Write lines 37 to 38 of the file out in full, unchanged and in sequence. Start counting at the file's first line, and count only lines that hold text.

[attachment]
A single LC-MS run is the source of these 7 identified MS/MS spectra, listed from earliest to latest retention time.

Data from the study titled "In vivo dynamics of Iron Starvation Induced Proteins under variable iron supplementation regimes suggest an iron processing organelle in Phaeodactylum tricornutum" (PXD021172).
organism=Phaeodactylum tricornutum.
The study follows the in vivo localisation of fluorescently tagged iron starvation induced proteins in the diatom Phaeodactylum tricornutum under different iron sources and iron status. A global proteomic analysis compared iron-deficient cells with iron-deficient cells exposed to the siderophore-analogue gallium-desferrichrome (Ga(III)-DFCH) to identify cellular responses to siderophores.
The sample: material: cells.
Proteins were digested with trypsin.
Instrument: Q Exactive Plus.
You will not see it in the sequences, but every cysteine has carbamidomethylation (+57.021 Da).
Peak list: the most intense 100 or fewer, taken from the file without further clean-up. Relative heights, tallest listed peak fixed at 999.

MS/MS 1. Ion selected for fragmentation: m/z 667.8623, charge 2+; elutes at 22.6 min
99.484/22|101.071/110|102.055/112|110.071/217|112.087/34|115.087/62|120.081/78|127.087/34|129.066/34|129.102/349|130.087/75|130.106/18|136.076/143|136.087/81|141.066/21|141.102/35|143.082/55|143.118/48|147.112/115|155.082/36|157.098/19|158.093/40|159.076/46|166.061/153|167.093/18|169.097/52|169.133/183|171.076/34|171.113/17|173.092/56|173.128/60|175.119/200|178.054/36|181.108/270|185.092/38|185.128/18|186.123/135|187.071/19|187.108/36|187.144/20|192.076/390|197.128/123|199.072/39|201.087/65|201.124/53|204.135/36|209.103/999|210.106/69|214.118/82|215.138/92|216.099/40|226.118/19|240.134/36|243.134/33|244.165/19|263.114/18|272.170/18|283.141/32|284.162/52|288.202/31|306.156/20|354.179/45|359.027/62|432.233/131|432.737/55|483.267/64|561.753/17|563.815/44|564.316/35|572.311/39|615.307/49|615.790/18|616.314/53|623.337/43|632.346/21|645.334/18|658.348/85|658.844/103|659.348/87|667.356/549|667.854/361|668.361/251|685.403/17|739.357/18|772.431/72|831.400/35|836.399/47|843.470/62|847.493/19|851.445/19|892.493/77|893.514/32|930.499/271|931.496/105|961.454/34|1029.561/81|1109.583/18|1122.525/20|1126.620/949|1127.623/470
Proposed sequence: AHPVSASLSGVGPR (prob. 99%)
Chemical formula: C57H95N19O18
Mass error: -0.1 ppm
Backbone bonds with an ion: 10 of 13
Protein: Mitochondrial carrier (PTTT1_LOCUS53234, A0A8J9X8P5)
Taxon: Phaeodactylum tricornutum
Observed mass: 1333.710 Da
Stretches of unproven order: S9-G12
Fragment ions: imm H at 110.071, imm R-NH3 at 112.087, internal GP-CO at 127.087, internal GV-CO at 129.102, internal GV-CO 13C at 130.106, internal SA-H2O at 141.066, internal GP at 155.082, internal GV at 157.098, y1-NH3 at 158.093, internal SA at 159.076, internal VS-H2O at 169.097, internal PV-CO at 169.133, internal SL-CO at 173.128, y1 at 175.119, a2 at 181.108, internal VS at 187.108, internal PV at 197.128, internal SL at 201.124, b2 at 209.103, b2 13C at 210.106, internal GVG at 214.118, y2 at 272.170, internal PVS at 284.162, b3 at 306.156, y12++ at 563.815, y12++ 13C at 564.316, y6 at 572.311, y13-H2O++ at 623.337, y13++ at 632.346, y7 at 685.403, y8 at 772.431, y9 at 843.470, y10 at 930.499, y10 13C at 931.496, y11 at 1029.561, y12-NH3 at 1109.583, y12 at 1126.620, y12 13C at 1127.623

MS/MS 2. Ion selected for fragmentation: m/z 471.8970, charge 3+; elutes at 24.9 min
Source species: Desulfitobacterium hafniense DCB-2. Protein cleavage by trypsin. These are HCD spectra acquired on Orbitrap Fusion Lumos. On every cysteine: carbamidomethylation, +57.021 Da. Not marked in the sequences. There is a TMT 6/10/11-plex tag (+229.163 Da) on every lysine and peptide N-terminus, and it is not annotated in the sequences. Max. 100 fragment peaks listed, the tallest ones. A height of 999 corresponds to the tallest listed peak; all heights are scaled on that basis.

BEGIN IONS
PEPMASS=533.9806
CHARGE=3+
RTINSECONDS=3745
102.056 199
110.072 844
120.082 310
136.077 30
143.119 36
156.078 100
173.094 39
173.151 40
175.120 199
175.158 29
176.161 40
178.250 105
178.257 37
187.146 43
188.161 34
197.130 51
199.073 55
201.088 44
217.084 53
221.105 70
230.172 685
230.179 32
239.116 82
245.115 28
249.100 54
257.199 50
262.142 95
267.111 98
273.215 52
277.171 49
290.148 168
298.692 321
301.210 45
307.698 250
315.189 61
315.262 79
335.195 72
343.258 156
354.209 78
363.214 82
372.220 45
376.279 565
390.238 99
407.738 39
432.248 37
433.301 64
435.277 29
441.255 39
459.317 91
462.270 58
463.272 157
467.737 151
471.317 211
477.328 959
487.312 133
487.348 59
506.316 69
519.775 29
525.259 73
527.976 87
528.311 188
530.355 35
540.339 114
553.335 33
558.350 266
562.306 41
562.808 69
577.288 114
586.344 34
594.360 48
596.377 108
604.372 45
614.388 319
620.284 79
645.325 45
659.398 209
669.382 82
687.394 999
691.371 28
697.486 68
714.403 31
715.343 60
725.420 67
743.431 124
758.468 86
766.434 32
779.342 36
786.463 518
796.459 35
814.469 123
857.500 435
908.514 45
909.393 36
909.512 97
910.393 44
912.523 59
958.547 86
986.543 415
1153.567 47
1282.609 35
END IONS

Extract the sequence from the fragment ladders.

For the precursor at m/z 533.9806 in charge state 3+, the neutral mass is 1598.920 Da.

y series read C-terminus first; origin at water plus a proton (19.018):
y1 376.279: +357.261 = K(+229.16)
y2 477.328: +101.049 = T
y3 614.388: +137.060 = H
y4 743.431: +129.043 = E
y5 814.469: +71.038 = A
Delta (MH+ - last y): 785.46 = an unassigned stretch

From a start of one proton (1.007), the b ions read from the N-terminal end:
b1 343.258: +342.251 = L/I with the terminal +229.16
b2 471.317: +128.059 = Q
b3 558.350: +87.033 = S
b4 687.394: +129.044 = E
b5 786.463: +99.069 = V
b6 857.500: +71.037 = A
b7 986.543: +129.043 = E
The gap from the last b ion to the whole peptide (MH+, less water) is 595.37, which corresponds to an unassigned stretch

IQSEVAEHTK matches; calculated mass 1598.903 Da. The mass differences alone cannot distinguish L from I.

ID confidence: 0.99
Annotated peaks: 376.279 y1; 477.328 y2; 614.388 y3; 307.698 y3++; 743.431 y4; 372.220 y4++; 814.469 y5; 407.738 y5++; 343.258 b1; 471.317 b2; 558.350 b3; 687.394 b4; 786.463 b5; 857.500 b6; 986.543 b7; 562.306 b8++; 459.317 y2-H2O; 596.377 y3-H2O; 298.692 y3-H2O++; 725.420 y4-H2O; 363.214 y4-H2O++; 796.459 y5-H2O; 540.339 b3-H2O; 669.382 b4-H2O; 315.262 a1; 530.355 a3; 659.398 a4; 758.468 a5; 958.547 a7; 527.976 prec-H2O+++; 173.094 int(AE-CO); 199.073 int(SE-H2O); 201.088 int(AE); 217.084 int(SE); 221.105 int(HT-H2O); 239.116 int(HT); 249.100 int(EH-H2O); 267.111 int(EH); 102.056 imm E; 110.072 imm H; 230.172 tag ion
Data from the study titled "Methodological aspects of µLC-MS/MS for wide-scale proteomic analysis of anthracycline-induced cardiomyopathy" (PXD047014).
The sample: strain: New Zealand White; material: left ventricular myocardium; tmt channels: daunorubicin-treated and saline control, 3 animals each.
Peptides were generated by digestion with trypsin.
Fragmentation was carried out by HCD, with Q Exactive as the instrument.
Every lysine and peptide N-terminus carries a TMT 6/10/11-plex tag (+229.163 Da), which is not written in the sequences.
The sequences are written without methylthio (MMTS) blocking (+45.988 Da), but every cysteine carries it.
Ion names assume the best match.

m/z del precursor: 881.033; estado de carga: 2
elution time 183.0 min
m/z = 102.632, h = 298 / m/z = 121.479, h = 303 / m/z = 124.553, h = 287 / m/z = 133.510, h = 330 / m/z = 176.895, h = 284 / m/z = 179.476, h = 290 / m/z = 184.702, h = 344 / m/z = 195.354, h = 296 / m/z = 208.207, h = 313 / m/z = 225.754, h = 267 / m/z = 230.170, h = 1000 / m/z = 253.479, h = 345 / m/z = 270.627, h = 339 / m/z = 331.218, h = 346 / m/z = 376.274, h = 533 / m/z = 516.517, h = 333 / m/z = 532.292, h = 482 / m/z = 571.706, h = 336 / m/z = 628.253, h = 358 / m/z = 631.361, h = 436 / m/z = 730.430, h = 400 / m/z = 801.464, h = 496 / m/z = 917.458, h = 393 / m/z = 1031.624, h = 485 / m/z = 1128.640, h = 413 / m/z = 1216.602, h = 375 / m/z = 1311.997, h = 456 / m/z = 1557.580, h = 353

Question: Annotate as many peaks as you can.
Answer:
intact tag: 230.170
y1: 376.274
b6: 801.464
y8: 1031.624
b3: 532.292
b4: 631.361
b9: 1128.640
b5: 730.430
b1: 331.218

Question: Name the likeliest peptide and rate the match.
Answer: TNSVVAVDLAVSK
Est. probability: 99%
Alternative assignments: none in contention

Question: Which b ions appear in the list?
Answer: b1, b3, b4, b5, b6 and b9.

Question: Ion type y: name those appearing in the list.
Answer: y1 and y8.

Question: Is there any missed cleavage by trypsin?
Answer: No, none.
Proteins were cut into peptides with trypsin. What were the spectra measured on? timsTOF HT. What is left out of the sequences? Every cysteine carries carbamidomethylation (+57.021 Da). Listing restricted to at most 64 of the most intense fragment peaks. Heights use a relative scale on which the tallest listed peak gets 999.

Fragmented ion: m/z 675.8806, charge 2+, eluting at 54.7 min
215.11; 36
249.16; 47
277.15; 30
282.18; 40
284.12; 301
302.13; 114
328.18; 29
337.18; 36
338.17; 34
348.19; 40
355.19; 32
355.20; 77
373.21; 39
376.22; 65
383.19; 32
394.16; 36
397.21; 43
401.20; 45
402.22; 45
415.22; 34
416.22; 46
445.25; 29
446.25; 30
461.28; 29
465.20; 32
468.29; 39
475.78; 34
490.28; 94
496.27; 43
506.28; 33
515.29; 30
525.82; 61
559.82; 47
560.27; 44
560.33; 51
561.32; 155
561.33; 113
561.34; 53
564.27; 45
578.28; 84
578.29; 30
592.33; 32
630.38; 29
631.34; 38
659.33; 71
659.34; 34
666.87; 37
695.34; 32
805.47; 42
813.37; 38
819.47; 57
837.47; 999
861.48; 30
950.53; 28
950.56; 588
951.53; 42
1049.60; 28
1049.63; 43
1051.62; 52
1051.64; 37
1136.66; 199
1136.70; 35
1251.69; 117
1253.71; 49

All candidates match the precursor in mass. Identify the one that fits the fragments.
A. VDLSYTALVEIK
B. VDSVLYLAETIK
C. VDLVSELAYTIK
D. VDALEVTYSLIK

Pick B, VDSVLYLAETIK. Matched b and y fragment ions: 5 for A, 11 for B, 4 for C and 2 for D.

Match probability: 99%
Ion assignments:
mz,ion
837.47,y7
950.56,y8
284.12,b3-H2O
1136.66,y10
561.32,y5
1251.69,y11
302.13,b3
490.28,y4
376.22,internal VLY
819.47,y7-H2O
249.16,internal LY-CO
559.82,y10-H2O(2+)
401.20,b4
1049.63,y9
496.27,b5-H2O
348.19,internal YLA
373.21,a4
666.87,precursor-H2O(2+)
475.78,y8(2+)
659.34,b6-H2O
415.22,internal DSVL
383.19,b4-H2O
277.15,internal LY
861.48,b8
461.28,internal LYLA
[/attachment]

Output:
176.161 40
178.250 105